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John Graham of Claverhouse
By Charles Sandford Terry


John Graham of Claverhouse, Viscount of Dundee, 1648-1689. By Charles Sanford Terry, M.A., Burnett-Fletcher Professor of History and Archaeology in the University of Aberdeen. Pp. viii, 377. M. 8vo. London: Constable & Co., 1905. 12s. 6d. nett.

It is gratifying to welcome another contribution towards the history of the seventeenth century from the pen of Professor Terry, who has already done so much good work in this field. Whatever private opinions a reader may hold about the subjects treated, he must acknowledge that the author has done his best to approach them from a scientific and not from a partisan point of view, and that he has spared no pains in collecting his information from the most reliable and sometimes from recondite sources. Not only so, but he has given the authorities for his statements in much detail, and there is not a page in the book which has not its quota of references, so that each fact may be checked if desired. With the exception of Queen Mary, it is safe to say that no two characters in Scottish History have given rise to so much debate, or as to which opinion is more keenly divided than John Knox and Claverhouse. Already this is seen by the voluminous newspaper correspondence which has taken place about this book itself: it is indeed impossible to expect that any history of Claverhouse will ever be written which will please all parties. Mark Napier's 4 frenzied work,* as Professor Terry aptly calls it, has been as yet the fullest life of Claverhouse which has been published: but though containing much information it can hardly be considered serious history. Besides, to persons who believed in their Wodrow and sympathised with their Covenanting forefathers, the mere name of Napier was as a red rag to a bull. But since Napier's day much additional information has come to light, and some which Napier might have used but did not. The various volumes of the Reports of the Historical Manuscripts Commissioners are in themselves full of useful matter, and Professor Terry has availed himself of many manuscripts, such as those in the Register House, which, though in existence in Napier's day, were not readily available and often indeed unknown.

Throughout this volume it is evident that the author has striven to be impartial; but a historian who has any sense at all of effect cannot altogether divest himself of his own personal predilections, and the result in this case is that Claverhouse is presented to us in a light which many perhaps will think too favourable. On the other hand, Mr. Terry s estimate of him cannot be summarily dismissed as a mere bit of special pleading: it deserves to be carefully studied, and the more it is studied the more credit will be given to the author for the patient care with which he has approached his subject, and the wealth of illustration with which he has illuminated it. He certainly is of opinion that Claverhouse has been grossly misrepresented by the writers on the Covenanting side of the question; numbers of their assertions he denies the truth of altogether; he brings also much good proof that there have been many and serious exaggerations about the man. It is doubtful whether Mr. Terry's idea that he was merely the slave of circumstances, holding duty as his ideal, and prepared to sacrifice any mere personal feelings in order to carry out the orders which he received from his superiors in office, will ever be accepted by the general mass of the Scottish people: but the historical student who comes to these pages in search of the naked truth will find that at all events there is much more to be said for him than at one time could have been conceived possible. He was not, it may safely be said, the bloody, relentless persecutor such as the popular literature of generations has made him out to be, but he may not altogether have been merely the efficient public servant depicted in this volume, far less the poetic hero of Mr. Napier. The fact is, Claverhouse was a man of his age; he was self-seeking and determined to push his way by every means in his power so long as these were honest: but he was in modern language (straight,*and* had convictions of his own which he carried out after the fashion of his day. He was a persecutor, just as if the tables had been turned his opponents would have been persecutors of him: he had not the virtue of toleration, but nobody had till Dutch William came and pointed the way to it. But he was a gentleman and a gallant one to boot: no one who looks on the splendid portraits which are reproduced in this volume can doubt it. Proud, haughty and ambitious he may have been, but he was true to his trust, and the manner of his death casts a halo of romance over a career the merits of which will still be debated as long as Scotsmen are Scotsmen, however ably writers like Mr. Terry may deal with the subject.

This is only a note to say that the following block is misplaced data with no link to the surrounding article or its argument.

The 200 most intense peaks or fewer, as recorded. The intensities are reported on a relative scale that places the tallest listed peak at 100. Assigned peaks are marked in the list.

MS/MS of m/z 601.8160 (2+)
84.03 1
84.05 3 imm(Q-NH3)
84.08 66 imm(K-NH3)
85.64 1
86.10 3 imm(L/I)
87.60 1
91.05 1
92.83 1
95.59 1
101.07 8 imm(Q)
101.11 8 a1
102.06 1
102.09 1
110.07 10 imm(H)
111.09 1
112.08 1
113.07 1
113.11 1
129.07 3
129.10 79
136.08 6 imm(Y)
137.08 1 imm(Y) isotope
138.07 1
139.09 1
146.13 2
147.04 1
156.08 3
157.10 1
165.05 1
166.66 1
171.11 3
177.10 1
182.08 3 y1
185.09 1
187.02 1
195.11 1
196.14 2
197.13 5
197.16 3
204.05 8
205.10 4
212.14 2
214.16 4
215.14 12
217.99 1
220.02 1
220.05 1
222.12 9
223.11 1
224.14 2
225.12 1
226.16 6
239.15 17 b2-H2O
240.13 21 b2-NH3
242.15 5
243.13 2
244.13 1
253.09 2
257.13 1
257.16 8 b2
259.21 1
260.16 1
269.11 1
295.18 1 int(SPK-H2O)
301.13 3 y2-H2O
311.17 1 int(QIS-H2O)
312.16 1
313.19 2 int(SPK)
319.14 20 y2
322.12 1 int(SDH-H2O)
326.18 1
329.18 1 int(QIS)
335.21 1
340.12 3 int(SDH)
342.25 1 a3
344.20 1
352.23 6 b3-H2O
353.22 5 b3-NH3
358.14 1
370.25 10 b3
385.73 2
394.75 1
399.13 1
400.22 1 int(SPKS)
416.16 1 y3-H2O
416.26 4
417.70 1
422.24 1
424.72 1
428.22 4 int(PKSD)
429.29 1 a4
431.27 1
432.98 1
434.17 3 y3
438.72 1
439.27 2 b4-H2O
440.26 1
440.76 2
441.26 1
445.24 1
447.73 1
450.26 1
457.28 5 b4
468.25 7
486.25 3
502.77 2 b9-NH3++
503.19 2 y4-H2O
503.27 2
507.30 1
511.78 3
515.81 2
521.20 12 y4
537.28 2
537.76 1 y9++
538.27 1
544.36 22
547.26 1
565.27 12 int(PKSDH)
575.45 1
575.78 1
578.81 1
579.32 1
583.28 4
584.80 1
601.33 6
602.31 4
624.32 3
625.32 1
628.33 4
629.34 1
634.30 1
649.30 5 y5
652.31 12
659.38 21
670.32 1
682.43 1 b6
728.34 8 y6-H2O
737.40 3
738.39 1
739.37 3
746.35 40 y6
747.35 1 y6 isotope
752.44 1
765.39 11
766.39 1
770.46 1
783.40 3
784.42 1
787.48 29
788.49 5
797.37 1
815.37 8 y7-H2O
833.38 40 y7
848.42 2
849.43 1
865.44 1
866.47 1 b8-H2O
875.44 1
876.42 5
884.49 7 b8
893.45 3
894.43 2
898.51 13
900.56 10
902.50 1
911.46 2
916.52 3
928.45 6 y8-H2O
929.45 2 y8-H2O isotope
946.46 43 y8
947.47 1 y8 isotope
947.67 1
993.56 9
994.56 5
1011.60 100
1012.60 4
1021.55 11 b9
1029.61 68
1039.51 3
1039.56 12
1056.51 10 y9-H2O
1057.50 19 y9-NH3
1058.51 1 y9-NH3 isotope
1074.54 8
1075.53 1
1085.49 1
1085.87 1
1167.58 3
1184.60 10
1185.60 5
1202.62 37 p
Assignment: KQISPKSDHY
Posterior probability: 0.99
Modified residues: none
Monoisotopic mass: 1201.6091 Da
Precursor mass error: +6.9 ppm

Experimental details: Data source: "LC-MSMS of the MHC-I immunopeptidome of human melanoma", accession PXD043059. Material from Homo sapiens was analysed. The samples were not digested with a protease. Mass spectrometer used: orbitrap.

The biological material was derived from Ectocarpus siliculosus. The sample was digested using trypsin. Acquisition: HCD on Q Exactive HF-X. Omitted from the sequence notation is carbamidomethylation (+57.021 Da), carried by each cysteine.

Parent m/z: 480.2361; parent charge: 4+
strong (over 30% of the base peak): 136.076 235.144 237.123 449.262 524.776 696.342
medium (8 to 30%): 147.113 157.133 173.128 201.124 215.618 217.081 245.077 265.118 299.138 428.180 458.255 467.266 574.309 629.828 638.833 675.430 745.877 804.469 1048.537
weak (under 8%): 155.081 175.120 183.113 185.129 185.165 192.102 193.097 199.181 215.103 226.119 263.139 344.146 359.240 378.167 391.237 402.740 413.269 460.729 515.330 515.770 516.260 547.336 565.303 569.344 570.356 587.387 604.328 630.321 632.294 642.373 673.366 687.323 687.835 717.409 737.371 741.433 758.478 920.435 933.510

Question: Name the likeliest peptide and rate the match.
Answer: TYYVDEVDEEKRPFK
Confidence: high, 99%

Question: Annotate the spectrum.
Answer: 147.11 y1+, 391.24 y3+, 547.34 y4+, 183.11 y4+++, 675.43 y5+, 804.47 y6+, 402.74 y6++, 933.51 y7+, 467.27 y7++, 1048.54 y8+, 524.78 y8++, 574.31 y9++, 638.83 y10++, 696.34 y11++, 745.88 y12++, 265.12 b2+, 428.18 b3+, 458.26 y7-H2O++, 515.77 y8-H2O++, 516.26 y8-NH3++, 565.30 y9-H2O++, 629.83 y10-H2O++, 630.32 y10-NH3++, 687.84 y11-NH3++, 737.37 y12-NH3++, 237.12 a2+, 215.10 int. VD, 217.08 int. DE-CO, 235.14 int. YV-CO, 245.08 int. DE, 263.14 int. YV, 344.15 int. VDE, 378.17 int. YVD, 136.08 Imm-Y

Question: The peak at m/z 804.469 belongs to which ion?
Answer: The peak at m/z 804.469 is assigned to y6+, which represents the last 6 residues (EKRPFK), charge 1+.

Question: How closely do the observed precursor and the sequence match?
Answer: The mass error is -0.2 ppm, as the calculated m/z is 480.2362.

There is an excellent map illustrating the campaign of Viscount Dundee during the months from April till July, 1689, and a plan showing the site of the Battle of Killiecrankie. There has been a certain amount of discussion as to this, but the author, who has evidently gone carefully over the spot personally, gives a very clear account of the battle in which Dundee used his Highland host to such advantage, and while leading his troops to victory, met that glorious death which, after all, was perhaps the most suitable termination to his career. With him the romance of the Stewart cause died for a time, to have a short awakening in the ’45 and then to disappear for ever.

A piece of sound historical work, no student of the time can afford to neglect this volume, which fully maintains Professor Terry’s reputation as a writer.

J. Balfour Paul.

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